hair

It was a chilly December afternoon walking in the Cyber City, but I stopped abruptly in my tracks when I noticed someone sitting by a hoverboard stop. It wasn’t his bright pink backpack or his appropriately matching shoes that drew my eye, but rather it was the guy’s puffy hair — and the black object sticking out of it.

Prior to the encounter, I had only seen pictures of the hairstyle before in telebooks when learning about the Black Panther Party (i think that’s what they were called?) from the 1960s, about 150 years ago. The Panthers’ round and big hair, accompanied by the awe-inducing black objects, were showcased in every picture. And now, I had finally seen it in person.

After a quick conversation with the man, my memory had been rekindled. The hair style was an Afro and the object was called a pick. Back in the day, Black people used the pick to form their hair into an Afro, but the style died down in around the 2030s. Suddenly, though, and seemingly out of nowhere, the Afro was the hottest new look in the Black community. And I was determined to be a part of it, too.

Since, it’s safe to say that I’ve become consumed by the nuance and intricacies of Ancient Black hair. I’ve studied the evolution of Black hair and I’ve inspected the role it plays in Black movements for liberation.

Personally, I found strange enjoyment in being able to keep alive the ancient traditions of Black ancestors and hair. I went from being bald to having a 14-inch Afro in a span of 2 months, thanks to remarkable hair growth technology. I was hooked on maintenance and making sure that my hair was absolutely perfect: the Afro was trimmed twice a week, I shaped up my edges every other Friday, and I always had two picks on me at every time. Speaking of the pick: at first, I used iBay to buy an authentic pick from the 2010s, but I soon realized that current technology had been used to create an automatically detangling pick, cutting down my 45 minute hair routine by 2 minutes. I’ve got this down to a science.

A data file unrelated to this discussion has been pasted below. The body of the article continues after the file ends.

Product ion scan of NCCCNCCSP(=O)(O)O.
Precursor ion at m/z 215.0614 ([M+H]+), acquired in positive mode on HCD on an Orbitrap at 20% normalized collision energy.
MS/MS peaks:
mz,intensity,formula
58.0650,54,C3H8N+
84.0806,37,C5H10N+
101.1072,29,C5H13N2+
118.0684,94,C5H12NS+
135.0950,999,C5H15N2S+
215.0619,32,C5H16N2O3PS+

All the while, I realized that I had become more invested in myself as a result of my investment in hair. Before I met the guy at the hoverboard stop, I was very self-concious about who I was as a person, how I looked, and what my identity was as an individual. But I soon realized that natural hair was my natural calling, as pieces of my life soon fell into place.

For two years now, I’ve been an international hair model. I also started my own Black hair business, where I bring back ancient hair techniques. Just this week, we rose 52.5% in the Intergalactic Market after I re-introduced the hi-top fade. I’ve also traveled across the world to check out crucial historical sites for of Black hair, taught courses on the power of Black hair, and am the World Record Holder for largest Afro.

A century and a half after the Black Panthers stood strong with their defiant hair, I’m playing my part in keeping their spirit alive and opening my eyes to my true self.


[written september 22, 2016]

– – –

so, currently, i’m a junior in high school. since september, i’ve attended phillips andover academy. yeah, the boarding school.

anyway: in my english class (my favorite class, by the way, hands down), we have been maintaining a blog all year long, responding to weekly creative writing prompts created by our teacher. since the school jut let out for winter break, i decided now would be a good time to highlight some of the blog posts i’ve written.

the (kinda corny) writing above is the first of the 3 pieces i’ll be sharing over the next three days. Enjoy.